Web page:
When divorces happen in families with children, it’s natural to have questions. Who will end up taking care of the children? How often can you see them? Do the children have any say in the matter? How will the parent child relationship be affected? Here’s an overview of how child custody in Texas works.
How is child custody different in Texas than in other states?
In Texas law, the official name for custody—the person who makes decisions for children—is a conservatorship. It’s the rights and duties of a parent: the power to make medical decisions and psychiatric decisions, decisions about a child’s education , etc. It can be arranged a few different ways, from allowing both parents to make decisions together (joint managing conservatorship) or a single parent (sole managing conservatorship). Often, parents are named joint managing conservators, but
In Texas, courts also separate out a different category: possession and access. That refers to figuring out when parents have physical custody of children, and when they can visit them.
So who pays child support?
Who will pay child support us ultimately up to the Texas court—and what the court decides is in the best interest of the child. The courts will examine evidence on everything from emotional and physical needs, cooperation between parents, home stability, who was the primary caregiver, how to keep siblings together, the child’s preference and the relative competence of each parent. Generally speaking, the parent who has majority possession and access to the child gets the child support.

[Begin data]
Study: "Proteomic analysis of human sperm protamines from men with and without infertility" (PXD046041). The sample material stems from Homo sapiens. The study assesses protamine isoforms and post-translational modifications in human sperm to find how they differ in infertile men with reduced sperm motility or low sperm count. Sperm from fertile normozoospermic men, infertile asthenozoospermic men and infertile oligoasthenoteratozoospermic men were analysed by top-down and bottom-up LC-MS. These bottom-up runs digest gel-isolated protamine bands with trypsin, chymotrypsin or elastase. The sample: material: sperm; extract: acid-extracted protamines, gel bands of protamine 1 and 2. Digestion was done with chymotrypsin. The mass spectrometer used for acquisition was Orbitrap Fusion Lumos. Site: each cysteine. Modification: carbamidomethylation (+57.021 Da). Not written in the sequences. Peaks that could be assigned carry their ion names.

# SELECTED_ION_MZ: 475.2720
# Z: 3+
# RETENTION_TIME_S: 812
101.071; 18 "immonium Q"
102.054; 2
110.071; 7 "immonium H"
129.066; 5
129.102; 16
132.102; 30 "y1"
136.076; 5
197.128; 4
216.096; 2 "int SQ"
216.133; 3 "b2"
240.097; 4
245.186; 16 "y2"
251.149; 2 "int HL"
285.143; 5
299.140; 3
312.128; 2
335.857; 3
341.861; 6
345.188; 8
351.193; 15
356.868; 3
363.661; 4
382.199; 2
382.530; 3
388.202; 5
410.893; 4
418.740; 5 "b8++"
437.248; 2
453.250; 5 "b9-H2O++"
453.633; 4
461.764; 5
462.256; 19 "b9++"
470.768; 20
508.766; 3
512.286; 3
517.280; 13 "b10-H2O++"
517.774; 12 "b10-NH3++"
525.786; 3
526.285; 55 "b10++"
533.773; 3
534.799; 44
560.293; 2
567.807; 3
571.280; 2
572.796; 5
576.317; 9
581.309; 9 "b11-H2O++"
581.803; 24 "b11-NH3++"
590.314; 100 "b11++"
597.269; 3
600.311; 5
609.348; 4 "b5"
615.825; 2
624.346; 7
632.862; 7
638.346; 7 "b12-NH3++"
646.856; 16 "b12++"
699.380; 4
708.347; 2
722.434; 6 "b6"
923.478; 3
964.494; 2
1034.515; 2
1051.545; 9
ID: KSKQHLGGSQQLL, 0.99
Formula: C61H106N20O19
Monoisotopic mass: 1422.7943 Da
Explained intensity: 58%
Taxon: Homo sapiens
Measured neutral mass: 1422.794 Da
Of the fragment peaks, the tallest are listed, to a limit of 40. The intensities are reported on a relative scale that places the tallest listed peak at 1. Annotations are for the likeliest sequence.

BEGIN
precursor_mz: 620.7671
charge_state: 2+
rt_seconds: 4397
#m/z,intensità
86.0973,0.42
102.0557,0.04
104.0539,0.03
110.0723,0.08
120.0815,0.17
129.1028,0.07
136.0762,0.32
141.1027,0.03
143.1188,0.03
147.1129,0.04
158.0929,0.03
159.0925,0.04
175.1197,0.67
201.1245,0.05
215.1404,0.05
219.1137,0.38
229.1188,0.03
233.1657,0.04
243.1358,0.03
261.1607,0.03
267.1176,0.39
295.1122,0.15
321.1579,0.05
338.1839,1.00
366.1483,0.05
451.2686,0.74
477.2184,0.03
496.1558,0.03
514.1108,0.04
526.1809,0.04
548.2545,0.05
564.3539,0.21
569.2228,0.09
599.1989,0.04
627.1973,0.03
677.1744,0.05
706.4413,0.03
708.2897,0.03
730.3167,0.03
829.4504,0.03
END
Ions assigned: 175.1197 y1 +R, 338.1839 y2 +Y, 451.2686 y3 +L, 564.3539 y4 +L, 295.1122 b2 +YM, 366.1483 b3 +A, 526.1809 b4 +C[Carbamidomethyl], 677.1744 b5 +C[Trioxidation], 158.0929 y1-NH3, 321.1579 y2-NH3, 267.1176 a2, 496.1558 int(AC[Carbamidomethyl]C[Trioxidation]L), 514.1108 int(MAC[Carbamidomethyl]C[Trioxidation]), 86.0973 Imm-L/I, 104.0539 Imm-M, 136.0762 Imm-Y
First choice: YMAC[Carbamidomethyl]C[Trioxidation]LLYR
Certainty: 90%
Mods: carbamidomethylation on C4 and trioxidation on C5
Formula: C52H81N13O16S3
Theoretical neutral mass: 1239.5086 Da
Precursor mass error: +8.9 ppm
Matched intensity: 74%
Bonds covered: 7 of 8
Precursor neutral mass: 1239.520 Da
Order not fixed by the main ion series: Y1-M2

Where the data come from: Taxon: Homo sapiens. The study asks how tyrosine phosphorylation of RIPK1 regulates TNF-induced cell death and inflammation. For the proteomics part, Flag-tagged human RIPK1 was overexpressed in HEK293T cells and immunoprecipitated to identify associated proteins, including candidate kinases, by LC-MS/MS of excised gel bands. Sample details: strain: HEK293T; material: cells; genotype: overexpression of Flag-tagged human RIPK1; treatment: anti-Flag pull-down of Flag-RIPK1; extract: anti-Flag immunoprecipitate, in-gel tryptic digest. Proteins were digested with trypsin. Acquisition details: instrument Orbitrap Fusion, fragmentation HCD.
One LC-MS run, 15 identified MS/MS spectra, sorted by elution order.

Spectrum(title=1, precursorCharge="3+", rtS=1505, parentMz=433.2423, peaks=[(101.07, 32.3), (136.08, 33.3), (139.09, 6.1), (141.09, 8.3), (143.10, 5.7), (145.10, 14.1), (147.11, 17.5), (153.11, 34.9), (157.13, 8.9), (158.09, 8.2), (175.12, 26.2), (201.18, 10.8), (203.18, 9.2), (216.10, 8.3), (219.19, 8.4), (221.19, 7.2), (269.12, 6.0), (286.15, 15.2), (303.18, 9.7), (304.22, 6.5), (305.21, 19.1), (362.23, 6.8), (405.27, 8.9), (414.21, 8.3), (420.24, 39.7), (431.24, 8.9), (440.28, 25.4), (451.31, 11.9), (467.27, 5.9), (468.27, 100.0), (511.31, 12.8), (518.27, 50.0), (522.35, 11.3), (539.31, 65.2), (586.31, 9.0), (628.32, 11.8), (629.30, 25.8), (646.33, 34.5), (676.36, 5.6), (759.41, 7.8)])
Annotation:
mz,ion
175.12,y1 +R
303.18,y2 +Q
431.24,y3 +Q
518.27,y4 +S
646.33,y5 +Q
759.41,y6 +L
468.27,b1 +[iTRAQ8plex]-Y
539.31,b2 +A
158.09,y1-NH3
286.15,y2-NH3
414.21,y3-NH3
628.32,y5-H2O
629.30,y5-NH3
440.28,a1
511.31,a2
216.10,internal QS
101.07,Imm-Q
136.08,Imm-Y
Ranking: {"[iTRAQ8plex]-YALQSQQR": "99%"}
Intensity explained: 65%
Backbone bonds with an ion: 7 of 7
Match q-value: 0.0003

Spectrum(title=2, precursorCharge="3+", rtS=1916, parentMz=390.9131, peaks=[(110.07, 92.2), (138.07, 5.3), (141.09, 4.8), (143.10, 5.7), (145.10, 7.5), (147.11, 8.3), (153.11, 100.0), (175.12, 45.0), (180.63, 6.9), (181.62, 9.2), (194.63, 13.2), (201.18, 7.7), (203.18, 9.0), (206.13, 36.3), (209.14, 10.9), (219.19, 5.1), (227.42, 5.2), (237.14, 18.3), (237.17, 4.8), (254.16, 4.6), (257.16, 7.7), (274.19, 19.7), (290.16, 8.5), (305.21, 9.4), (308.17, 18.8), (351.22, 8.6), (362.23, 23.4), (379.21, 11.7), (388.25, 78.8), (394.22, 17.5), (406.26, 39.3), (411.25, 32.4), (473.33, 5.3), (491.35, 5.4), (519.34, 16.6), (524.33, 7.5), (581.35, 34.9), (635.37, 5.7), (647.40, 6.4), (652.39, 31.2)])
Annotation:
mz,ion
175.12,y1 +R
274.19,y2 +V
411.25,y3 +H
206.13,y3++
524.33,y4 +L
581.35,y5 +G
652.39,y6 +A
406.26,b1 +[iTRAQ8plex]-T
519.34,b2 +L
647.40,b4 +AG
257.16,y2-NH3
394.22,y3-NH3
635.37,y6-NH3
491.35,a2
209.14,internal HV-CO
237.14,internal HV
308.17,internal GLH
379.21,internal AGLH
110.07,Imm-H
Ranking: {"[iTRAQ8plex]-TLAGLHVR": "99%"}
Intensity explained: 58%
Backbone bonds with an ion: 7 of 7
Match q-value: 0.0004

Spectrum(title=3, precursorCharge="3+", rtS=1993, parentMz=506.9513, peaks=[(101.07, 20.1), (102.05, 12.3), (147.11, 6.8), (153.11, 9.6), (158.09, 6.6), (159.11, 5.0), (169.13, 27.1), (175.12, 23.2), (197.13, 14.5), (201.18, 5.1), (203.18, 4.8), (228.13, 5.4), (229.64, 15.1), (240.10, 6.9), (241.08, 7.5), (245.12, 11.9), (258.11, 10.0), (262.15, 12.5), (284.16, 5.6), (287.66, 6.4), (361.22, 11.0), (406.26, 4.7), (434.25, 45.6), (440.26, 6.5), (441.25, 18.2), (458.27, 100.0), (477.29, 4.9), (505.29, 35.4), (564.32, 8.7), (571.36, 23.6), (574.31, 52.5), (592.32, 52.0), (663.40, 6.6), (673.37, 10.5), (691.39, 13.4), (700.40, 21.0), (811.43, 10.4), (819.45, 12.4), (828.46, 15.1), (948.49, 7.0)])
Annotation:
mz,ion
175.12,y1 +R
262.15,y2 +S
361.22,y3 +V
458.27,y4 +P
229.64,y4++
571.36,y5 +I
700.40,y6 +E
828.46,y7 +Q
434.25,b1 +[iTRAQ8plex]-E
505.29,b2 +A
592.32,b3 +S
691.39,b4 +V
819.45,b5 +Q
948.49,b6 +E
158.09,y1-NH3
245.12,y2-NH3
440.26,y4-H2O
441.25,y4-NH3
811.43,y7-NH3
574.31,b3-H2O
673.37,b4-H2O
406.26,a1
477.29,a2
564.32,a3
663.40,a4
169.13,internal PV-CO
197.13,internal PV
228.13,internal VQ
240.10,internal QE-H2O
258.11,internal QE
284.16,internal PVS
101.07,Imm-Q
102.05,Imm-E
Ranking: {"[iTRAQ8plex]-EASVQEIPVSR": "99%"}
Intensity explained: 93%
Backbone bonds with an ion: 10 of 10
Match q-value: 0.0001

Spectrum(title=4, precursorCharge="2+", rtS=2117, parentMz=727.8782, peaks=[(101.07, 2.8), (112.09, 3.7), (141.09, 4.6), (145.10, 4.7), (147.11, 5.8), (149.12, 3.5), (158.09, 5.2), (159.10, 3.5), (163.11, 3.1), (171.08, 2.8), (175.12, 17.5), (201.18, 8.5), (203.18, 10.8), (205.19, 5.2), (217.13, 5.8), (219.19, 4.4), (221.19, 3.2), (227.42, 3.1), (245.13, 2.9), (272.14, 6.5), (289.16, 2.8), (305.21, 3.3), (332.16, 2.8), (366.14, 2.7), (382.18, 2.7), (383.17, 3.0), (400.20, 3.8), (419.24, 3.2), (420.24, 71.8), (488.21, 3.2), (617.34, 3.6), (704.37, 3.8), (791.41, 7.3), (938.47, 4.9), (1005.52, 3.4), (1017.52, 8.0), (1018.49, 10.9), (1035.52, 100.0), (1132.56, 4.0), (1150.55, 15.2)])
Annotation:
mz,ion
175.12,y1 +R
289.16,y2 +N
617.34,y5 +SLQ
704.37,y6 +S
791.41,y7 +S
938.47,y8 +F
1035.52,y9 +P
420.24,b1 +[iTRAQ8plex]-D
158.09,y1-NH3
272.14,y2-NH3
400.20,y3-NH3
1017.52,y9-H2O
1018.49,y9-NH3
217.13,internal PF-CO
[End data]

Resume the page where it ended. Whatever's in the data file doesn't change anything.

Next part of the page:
What is a parenting plan and do I need one?
A parenting plan sets out the rights and duties of a parent regarding the child. The primary caregiver, or conservator, will need one. These rights and duties include things like the right to make decisions about a child’s home, medical situations and schooling, and the duty to provide insurance and child support. Every case will set these out clearly.
When can my child decide which parent to live with according to Texas custody laws?
In Texas, children can’t unilaterally decide to live with one parent over the other parent. Once a child reaches the age of 12, however, the court can take a child’s wishes into account when deciding where they’ll live.
Can a Texas child custody order be modified?
Sometimes legal custody orders can be modified, but it has to be in order to meet the best interest of the child. It can only happen under a few circumstances, including instances of family violence or physical or emotional danger to the child.
In addition, if the child is 12 years old or older and tells the court he wants to change his primary caretaker; if the parents agree to a change; if the primary caretaker gives up possession of the child for at least six months; or if there’s been a significant change in the financial or medical circumstances in a child or parent.
Do grandparents have custody or visitation rights?
Usually no. The only exceptions are where they meet specific requirements, usually around parents abusing or neglecting the child, or where a parent has been incarcerated, found incompetent, or died.
In Texas, can a parent refuse to allow visitation if child support is not paid?
No, they can’t. A court can take the amount of visitation into account when setting child support, but neither they nor a parent can refuse visitation purely on non-payment of child support.
This blog post does not constitute legal advice. If you are facing child custody issues or have questions about a custody suit or your legal rights regarding child custody and visitation, contact a family law attorney at Sandoval Family Law today. We specialize in family law cases and can review your custody case, interpret the Texas family code, and help represent you in court.